How and when do I use commas?


To understand how and when to use commas, one must first understand sentence structure and what the difference is between a dependent and independent clause. While the examples I give are my own, all this information is pulled straight from PurdueOwl, an excellent resource from Purdue University on all things punctuation and citation.

Independent clause: a clause that has a subject and a verb and can stand alone; a complete sentence.

Dependent clause: a clause that has a subject and a verb but cannot stand alone; an incomplete sentence.

Now that you know the difference, let's begin!

Commas are most commonly used to join two independent clauses and a coordinating conjunction (and, but, or, for, nor, so).

~ Example: I really want to go to the park today, but the forecast is predicting rain.

Commas can also be used after an introductory phrase, prepositional phrase, or dependent clause.

~ Example: Because it began to rain, I stayed home and built a pillow fort.

Commas are perhaps best known for their use in separating elements in a series. Although there is no set rule that requires a comma before the last item in a series, it seems to be a general academic convention to include it.

~ Example: I used the couch cushions, the big blanket, and all the pillows from my bed.

Commas are also used to separate nonessential elements from a sentence. This is information that isn't needed for the sentence to make sense, but is nice to know/provides good detail.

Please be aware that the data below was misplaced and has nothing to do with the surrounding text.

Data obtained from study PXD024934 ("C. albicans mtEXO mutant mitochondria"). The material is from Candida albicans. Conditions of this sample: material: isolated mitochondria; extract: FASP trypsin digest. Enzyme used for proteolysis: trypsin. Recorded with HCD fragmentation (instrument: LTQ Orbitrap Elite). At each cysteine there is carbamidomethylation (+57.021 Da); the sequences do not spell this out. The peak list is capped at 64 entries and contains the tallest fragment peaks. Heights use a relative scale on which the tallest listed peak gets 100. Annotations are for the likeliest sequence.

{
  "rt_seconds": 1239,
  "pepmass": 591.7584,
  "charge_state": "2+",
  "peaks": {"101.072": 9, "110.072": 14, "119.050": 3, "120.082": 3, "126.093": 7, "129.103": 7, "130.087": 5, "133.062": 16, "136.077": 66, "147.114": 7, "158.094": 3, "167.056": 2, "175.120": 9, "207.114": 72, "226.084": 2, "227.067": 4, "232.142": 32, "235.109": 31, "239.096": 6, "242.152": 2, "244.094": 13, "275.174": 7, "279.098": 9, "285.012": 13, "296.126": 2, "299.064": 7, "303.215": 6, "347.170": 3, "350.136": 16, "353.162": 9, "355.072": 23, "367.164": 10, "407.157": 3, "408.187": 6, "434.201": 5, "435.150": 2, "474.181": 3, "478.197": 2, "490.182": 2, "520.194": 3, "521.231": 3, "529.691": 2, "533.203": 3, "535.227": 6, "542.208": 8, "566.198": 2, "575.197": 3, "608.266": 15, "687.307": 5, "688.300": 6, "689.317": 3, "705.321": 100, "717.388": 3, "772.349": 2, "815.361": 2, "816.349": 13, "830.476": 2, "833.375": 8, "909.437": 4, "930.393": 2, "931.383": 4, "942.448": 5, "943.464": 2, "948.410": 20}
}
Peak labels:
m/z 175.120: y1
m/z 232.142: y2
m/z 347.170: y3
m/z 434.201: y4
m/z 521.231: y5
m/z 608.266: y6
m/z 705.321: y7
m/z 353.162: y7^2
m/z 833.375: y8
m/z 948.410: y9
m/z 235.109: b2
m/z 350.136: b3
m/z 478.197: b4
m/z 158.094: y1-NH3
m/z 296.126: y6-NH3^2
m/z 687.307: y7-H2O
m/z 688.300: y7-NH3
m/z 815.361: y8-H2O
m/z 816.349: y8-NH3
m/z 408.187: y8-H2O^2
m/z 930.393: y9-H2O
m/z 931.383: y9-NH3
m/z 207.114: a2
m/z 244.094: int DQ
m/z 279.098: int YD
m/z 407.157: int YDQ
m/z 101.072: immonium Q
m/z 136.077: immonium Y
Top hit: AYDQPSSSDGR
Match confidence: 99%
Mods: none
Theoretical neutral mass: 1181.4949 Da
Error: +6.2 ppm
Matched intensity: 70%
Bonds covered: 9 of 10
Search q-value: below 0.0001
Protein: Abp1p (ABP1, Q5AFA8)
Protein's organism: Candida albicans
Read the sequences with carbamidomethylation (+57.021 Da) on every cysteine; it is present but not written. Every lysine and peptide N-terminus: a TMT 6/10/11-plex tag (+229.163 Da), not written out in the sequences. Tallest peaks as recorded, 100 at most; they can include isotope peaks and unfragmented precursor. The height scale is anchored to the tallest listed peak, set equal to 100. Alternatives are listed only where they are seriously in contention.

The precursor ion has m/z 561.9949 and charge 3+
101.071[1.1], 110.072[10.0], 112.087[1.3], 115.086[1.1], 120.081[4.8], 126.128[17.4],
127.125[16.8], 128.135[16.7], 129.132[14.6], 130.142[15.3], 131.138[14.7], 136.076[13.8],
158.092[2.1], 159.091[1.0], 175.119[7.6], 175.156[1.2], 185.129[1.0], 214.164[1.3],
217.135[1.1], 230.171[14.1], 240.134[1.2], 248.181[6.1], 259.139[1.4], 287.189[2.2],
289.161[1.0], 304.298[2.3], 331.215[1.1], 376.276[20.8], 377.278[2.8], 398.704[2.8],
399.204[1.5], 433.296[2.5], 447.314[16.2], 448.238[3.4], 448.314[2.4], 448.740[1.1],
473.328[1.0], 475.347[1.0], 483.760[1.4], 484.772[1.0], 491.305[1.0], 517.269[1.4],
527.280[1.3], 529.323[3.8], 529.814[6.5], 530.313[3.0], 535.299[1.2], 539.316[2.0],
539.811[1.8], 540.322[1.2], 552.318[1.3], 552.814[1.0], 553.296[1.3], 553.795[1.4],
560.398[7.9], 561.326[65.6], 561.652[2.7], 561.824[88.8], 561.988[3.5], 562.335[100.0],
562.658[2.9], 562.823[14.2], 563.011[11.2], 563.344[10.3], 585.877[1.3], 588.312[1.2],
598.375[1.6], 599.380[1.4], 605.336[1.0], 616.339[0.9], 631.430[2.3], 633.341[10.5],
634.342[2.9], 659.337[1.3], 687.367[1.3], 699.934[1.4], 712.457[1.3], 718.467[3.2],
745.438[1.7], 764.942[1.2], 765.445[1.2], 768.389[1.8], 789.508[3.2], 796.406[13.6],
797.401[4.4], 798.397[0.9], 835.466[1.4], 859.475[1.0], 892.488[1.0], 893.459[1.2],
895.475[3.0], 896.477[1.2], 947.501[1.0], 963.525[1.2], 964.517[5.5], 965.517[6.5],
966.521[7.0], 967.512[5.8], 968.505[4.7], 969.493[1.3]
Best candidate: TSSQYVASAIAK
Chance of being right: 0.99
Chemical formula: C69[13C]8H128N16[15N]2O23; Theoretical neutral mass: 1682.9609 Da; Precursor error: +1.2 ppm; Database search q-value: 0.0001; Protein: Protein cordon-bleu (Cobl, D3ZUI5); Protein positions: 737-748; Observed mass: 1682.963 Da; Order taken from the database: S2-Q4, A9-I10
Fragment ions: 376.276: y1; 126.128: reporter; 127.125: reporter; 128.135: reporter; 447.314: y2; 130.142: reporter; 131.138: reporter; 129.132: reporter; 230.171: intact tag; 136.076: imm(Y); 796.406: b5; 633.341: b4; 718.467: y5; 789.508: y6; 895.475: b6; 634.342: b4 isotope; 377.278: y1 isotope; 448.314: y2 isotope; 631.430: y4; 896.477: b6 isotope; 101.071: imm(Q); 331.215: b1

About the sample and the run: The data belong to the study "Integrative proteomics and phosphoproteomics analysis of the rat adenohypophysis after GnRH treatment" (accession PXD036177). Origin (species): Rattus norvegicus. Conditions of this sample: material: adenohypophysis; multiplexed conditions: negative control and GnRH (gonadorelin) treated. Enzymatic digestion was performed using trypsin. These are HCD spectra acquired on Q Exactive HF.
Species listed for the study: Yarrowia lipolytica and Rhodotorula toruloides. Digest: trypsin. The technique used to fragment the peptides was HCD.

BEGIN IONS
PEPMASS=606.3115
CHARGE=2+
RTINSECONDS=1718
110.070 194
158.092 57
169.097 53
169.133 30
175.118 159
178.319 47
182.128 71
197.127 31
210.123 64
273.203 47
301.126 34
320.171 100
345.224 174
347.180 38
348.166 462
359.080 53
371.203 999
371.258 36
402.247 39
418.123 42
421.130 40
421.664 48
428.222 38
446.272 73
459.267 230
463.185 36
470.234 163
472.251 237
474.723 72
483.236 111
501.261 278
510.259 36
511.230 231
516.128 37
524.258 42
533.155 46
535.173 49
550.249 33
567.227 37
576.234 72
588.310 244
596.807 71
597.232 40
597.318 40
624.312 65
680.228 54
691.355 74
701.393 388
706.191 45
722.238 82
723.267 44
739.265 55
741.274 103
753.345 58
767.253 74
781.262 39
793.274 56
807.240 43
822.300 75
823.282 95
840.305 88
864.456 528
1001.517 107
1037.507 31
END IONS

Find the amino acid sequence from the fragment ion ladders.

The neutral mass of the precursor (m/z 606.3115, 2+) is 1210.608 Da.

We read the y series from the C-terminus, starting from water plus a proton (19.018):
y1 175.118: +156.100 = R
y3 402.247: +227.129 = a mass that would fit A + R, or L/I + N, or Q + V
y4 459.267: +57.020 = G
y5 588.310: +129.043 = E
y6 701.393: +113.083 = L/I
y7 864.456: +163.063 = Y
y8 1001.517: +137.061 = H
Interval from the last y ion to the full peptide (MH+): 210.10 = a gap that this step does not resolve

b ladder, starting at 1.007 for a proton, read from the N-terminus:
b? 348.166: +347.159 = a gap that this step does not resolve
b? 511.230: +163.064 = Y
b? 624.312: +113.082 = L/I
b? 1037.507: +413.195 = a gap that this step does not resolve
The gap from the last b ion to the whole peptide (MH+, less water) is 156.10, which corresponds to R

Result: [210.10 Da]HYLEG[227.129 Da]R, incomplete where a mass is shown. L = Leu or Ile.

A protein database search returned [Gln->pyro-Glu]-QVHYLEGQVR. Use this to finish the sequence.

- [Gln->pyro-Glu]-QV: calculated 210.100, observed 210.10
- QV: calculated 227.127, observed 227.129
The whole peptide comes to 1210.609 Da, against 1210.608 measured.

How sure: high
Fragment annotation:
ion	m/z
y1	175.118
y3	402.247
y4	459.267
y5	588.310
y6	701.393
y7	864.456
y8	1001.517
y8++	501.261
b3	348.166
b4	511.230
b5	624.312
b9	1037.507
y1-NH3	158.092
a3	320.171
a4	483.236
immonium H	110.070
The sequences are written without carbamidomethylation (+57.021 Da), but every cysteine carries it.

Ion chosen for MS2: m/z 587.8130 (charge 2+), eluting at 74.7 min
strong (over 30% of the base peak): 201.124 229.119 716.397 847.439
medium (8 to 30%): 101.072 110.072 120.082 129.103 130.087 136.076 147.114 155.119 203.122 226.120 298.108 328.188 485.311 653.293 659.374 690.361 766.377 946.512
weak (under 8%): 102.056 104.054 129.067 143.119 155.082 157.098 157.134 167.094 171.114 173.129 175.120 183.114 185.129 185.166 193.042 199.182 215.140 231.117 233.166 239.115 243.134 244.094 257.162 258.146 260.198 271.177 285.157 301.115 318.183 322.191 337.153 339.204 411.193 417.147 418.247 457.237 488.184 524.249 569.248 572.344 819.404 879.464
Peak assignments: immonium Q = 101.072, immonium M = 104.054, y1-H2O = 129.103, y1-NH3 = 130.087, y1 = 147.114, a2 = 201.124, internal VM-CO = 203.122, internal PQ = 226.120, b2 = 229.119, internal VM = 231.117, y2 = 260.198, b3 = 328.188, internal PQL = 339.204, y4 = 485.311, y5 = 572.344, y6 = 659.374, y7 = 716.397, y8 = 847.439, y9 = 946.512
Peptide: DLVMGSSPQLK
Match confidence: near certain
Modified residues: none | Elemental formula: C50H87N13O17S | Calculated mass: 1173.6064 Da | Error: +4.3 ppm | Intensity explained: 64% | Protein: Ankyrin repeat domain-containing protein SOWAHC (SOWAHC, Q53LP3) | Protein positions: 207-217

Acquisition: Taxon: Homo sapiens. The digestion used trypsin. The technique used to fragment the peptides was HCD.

~ Example: The big blanket, the one we use for movie nights, was perfect for the roof of my pillow fort.

Commas separate coordinate adjectives (adjectives that are equal and reversible) and transitional elements (however, for example, in conclusion, etc.)

~ Example. The sturdy, fuzzy couch cushions made for really good walls. The pillows from my bed, however, were too floppy.

Commas are also used in quoted words such as dialogue. I'll go into more detail about dialogue in another FAQ, but suffice to say, they are used when the quoted words are split up by narration.

~ Example: "Yes, mom," I said, asking if I could borrow some of her and dad's pillows, "I'll bring them back when I'm done."

Finally, Commas are used in dates, numbers, titles, and to separate city names from states.

~ Example: On June 11, 2024 in Milledgeville, Georgia, I made a pillow fort in my living room. I sold it to King Stuffington, Lord of the Stuffed Ones who reside in the kingdom of Blanket Upon Bed, for 50,000 imaginary cotton-ball bucks!

One final note, Avoid comma splices (two independent clauses joined only by a comma). Instead, separate the clauses with a period, with a comma followed by a coordinating conjunction, or with a semicolon, which we'll learn more about in another FAQ.

  • Last Updated Jun 11, 2024
  • Views 2
  • Answered By Nathanael Williams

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